Paul told me his story: “As kids, we often deviled each other, some more than others. One time, on a walk to school, Lester deviled me. Since I had Pop’s old army gas mask along, I hit Lester with it. I must have hit him pretty hard. He was knocked out. It took him awhile to come out of it.”

As a child, I remember a particular night of trauma. Before bedtime, after checking the usual hiding places, I assumed that the Boogie Man wasn’t about. But upon awakening in the middle of the night, I found him standing against the door of my closet, clad in a dress of all things. I screamed and bolted for my parents’ bedroom to tell them what I’d seen. Mom dragged me back across the hall. As we entered the darkness of my room, she asked, “Where is he?”

“Over there,” I pointed with trembling hands. “Over there, in front of the closet!”

“That’s your dress hanging on this side of the closet,” my mother laughed. “Now get back to bed.”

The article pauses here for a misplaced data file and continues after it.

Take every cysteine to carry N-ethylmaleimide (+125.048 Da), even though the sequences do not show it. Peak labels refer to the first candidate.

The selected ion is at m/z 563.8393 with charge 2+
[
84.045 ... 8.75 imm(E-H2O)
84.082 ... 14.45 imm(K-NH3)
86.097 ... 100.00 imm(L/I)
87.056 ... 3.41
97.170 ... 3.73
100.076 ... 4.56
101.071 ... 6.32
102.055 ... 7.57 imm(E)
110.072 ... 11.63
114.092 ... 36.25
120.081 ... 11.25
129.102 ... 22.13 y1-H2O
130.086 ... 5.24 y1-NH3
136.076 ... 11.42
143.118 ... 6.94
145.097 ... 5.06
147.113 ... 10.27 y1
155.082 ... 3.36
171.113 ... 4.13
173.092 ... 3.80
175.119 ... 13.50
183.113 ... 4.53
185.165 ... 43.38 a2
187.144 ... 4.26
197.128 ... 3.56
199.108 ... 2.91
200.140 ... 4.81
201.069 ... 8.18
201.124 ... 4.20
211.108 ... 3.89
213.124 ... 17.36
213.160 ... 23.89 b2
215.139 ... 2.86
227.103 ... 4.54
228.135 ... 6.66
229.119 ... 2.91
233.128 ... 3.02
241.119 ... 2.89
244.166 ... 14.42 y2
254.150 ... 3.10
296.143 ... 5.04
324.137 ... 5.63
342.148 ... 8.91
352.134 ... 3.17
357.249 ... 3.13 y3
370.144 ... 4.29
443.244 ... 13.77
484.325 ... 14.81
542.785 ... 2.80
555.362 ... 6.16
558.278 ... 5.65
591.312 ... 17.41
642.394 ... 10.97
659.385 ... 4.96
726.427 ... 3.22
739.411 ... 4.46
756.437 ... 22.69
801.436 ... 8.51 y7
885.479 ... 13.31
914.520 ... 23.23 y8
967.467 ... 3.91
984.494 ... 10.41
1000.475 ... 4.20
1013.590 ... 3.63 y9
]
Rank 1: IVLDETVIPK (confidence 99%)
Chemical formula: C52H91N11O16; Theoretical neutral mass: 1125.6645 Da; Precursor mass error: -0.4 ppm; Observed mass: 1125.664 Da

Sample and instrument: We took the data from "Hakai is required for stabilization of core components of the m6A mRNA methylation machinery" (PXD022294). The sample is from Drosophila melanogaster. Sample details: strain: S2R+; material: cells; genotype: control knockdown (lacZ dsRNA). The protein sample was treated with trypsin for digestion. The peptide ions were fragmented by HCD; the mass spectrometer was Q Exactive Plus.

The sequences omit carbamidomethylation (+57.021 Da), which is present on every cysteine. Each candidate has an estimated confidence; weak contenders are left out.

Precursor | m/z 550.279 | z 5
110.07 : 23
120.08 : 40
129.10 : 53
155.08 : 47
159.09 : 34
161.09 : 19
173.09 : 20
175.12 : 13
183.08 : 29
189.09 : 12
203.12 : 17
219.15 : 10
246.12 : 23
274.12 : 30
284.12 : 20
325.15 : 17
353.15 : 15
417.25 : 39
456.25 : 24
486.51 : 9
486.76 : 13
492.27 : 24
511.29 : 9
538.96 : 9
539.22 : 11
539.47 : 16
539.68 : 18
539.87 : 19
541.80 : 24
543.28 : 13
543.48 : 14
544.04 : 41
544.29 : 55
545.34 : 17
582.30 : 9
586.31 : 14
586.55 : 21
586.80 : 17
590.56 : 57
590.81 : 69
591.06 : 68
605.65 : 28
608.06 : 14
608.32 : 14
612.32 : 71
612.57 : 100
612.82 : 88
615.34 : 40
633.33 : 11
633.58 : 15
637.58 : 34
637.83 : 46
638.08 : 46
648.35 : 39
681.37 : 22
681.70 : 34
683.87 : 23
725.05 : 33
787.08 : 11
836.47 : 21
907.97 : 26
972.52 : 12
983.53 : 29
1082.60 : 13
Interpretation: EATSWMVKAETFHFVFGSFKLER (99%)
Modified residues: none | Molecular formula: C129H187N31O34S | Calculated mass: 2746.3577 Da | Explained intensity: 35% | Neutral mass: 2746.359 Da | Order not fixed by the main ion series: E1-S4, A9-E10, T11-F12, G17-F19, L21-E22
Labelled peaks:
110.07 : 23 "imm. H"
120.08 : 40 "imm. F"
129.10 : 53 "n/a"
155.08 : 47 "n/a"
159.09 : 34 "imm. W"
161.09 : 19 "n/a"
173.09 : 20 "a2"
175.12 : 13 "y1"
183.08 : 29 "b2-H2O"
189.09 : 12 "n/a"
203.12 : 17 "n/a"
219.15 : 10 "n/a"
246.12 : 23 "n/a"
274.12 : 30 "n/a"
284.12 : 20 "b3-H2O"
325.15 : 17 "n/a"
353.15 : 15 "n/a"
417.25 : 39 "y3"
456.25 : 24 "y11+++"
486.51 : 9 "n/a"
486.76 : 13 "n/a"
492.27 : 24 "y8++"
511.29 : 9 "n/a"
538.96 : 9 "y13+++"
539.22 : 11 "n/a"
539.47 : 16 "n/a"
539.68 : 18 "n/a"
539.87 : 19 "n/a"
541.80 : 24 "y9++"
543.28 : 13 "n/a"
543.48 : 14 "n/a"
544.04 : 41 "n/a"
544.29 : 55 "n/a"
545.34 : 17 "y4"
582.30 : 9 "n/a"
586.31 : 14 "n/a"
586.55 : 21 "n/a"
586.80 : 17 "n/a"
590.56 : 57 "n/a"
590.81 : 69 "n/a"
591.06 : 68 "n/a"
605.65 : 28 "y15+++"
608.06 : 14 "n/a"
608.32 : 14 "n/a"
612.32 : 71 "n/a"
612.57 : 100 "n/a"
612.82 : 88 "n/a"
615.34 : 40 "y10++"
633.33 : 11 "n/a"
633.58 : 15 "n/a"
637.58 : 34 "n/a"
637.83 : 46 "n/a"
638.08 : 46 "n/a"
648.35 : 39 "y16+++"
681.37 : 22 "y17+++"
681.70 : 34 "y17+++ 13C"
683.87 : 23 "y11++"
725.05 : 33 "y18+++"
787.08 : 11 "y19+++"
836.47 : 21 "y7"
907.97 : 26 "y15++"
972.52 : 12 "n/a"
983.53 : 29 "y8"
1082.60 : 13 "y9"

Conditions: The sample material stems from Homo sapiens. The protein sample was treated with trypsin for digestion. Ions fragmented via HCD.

It wasn’t until months after the mistaken identity that I had another close encounter with the Boogie Man. One evening, it was so quiet that you could have heard a ghost swish by. I had locked the door and quietly lain down on the bed. Suddenly, I felt something move back and forth on the sheet next to my body. I snatched and pulled at the movement on the sheets. I heard a resounding peal of laughter. My scream was synchronous. In no time, my Mom forced the door and switched on the light. My sister, Dorothy, “the hand,” was then reprimanded for impersonating the Boogie Man.

With all of our shenanigans, Mom actually lived until her 89th year. She was still up to her humor even in her 80s. Prior to her death, she left some notes for us and the doctor: “If my medical condition is such that it will surely not return to normal, I request my physician to discontinue all medicine to prolong my life. I would say by then, I’m worn out.”

Carole Christman Koch grew up in Berks County and has been published in numerous publications. She has a passion for writing and has many stories from growing up on a farm to raising children to humorous stories about her and her husband to everyday stories to season storeis and more.